Would ser care to dine this evening?


Can "ser" describe locations?

Yes, "ser" describes event locations or inherent locations, not current positions.

Is "ser" for permanent traits only?

Mostly, but remember there are exceptions and idiomatic expressions.

How do I say "They are doctors"?

Use "ser": "Ellos son doctores."

What do both "ser" and "estar" mean in English?

Both "ser" and "estar" translate to "to be" in English.

How do I express that a building is located somewhere?

Use "estar" for specific positions: "El edificio está al lado del banco" (The building is next to the bank).

When should I use "ser"?

Use "ser" for inherent qualities, origin, identity, professions, and time.

Can "estar" be used for inherent qualities?

Typically no, "estar" is for conditions or states.

How do I say "It's my book"?

Use "ser": "Es mi libro."

If I'm saying a person is boring vs. a person is bored, which verbs do I use?

"Ser" for inherent qualities: "Él es aburrido" (He is boring). "Estar" for states: "Él está aburrido" (He is bored).

When is "estar" more appropriate?

"Estar" is for temporary states, feelings, current locations, and conditions.

How do I convey days of the week?

Use "ser." For example, "Hoy es lunes" (Today is Monday).

When expressing the location of a city, which verb do I use?

Use "ser" because the location is permanent: "Madrid es en España."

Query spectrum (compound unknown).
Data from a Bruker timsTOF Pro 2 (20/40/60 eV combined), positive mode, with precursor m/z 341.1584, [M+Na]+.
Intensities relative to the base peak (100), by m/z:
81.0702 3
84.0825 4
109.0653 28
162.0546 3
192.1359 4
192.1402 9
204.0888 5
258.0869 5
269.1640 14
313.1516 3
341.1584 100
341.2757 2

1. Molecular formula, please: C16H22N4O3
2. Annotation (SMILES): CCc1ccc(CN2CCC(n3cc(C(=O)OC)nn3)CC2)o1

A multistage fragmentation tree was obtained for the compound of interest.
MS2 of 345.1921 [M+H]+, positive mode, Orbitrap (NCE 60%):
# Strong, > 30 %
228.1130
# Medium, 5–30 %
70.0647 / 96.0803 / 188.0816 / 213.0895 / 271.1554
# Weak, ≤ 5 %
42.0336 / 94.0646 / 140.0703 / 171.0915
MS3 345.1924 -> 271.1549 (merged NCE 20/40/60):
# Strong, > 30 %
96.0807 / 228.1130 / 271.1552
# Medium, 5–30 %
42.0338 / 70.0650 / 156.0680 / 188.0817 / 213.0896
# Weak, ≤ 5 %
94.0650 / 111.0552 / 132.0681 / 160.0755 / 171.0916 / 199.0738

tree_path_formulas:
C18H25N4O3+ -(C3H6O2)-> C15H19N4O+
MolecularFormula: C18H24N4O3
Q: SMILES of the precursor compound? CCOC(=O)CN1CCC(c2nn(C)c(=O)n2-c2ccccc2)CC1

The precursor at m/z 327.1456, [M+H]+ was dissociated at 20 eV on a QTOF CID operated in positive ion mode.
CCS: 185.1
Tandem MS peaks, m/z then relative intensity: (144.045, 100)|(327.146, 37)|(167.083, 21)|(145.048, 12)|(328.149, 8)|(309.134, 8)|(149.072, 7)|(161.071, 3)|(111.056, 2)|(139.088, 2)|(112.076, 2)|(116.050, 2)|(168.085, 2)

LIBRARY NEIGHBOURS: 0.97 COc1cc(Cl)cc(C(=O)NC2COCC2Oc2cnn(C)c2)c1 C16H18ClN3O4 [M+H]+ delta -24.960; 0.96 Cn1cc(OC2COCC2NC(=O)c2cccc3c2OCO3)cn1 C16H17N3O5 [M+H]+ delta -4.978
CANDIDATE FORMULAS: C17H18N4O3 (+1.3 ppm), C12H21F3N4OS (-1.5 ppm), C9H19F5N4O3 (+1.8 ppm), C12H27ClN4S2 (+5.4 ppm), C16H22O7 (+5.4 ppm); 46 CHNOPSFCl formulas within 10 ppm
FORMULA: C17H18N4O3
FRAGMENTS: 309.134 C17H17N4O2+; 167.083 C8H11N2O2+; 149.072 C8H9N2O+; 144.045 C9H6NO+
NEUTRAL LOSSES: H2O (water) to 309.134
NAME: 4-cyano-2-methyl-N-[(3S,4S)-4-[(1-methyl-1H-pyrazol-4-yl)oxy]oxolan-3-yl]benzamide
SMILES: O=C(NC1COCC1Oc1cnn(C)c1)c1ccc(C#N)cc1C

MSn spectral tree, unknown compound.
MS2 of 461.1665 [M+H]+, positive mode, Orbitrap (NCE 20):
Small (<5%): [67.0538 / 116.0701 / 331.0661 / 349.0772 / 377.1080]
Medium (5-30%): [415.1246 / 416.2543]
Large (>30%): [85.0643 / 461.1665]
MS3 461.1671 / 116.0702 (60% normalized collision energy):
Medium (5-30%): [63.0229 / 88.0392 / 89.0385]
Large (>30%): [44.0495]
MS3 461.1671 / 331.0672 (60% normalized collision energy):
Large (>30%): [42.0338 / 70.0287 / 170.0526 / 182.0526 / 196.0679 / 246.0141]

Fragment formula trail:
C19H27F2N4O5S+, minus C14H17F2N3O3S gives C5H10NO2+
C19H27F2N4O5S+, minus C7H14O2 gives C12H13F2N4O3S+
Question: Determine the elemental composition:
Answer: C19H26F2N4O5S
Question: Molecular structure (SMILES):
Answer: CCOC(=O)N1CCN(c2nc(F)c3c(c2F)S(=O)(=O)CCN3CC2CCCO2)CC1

Which verb expresses mood or feelings?

Use "estar" for feelings: "Estoy triste" (I am sad).

How do I express an ongoing action in Spanish?

Use "estar" with a gerund, like "está corriendo" (he/she is running).

Can both verbs be used with the same adjectives?

Yes, but meanings can change. For example, "ser bueno" (to be good) vs. "estar bueno" (to taste good/look attractive).

How do I indicate I'm at a place temporarily?

Use "estar." For instance, "Estoy en el café" means "I am at the cafe."

Is "estar" used for health conditions?

Often, yes. Like "Estoy enfermo" (I am sick).

How do I say "I am a teacher" in Spanish?

You'd say "Soy profesor" using "ser" to indicate profession.

If a soup is hot, which verb should I use?

Use "estar" to express a condition: "La sopa está caliente."

How would I say "The concert is at the stadium"?

Use "ser": "El concierto es en el estadio."
About Author
Written by
Harlon Moss
Harlon is a seasoned quality moderator and accomplished content writer for Difference Wiki. An alumnus of the prestigious University of California, he earned his degree in Computer Science. Leveraging his academic background, Harlon brings a meticulous and informed perspective to his work, ensuring content accuracy and excellence.
Edited by
Janet White
Janet White has been an esteemed writer and blogger for Difference Wiki. Holding a Master's degree in Science and Medical Journalism from the prestigious Boston University, she has consistently demonstrated her expertise and passion for her field. When she's not immersed in her work, Janet relishes her time exercising, delving into a good book, and cherishing moments with friends and family.